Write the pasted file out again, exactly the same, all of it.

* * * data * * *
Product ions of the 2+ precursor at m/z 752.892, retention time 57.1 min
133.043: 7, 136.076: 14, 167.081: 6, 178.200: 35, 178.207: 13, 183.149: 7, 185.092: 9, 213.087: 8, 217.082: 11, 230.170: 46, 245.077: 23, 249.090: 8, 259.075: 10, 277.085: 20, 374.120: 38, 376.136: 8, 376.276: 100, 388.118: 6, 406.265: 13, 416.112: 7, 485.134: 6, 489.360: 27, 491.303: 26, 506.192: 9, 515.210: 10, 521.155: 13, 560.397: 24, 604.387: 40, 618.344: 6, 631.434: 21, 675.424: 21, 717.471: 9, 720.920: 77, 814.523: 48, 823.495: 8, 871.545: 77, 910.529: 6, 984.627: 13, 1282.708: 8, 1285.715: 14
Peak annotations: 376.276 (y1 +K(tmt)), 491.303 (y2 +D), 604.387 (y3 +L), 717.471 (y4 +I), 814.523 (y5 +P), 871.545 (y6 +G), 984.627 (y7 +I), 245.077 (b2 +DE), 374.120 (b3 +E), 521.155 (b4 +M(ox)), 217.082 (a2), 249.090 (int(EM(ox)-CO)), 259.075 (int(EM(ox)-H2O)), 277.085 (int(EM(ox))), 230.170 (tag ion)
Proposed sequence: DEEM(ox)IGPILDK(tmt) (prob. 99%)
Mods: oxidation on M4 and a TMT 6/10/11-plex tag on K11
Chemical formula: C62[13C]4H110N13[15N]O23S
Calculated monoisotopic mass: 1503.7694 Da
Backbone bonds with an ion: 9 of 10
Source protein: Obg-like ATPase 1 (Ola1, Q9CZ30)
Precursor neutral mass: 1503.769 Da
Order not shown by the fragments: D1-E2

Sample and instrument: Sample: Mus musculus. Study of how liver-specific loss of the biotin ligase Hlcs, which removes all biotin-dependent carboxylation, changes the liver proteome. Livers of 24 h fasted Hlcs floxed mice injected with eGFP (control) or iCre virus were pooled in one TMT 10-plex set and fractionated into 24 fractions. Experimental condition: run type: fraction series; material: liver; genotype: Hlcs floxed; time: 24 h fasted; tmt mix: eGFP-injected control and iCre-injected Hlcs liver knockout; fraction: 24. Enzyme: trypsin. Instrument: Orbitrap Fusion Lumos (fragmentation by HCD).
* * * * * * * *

Product ions of the 2+ precursor at m/z 752.892, retention time 57.1 min
133.043: 7, 136.076: 14, 167.081: 6, 178.200: 35, 178.207: 13, 183.149: 7, 185.092: 9, 213.087: 8, 217.082: 11, 230.170: 46, 245.077: 23, 249.090: 8, 259.075: 10, 277.085: 20, 374.120: 38, 376.136: 8, 376.276: 100, 388.118: 6, 406.265: 13, 416.112: 7, 485.134: 6, 489.360: 27, 491.303: 26, 506.192: 9, 515.210: 10, 521.155: 13, 560.397: 24, 604.387: 40, 618.344: 6, 631.434: 21, 675.424: 21, 717.471: 9, 720.920: 77, 814.523: 48, 823.495: 8, 871.545: 77, 910.529: 6, 984.627: 13, 1282.708: 8, 1285.715: 14
Peak annotations: 376.276 (y1 +K(tmt)), 491.303 (y2 +D), 604.387 (y3 +L), 717.471 (y4 +I), 814.523 (y5 +P), 871.545 (y6 +G), 984.627 (y7 +I), 245.077 (b2 +DE), 374.120 (b3 +E), 521.155 (b4 +M(ox)), 217.082 (a2), 249.090 (int(EM(ox)-CO)), 259.075 (int(EM(ox)-H2O)), 277.085 (int(EM(ox))), 230.170 (tag ion)
Proposed sequence: DEEM(ox)IGPILDK(tmt) (prob. 99%)
Mods: oxidation on M4 and a TMT 6/10/11-plex tag on K11
Chemical formula: C62[13C]4H110N13[15N]O23S
Calculated monoisotopic mass: 1503.7694 Da
Backbone bonds with an ion: 9 of 10
Source protein: Obg-like ATPase 1 (Ola1, Q9CZ30)
Precursor neutral mass: 1503.769 Da
Order not shown by the fragments: D1-E2

Sample and instrument: Sample: Mus musculus. Study of how liver-specific loss of the biotin ligase Hlcs, which removes all biotin-dependent carboxylation, changes the liver proteome. Livers of 24 h fasted Hlcs floxed mice injected with eGFP (control) or iCre virus were pooled in one TMT 10-plex set and fractionated into 24 fractions. Experimental condition: run type: fraction series; material: liver; genotype: Hlcs floxed; time: 24 h fasted; tmt mix: eGFP-injected control and iCre-injected Hlcs liver knockout; fraction: 24. Enzyme: trypsin. Instrument: Orbitrap Fusion Lumos (fragmentation by HCD).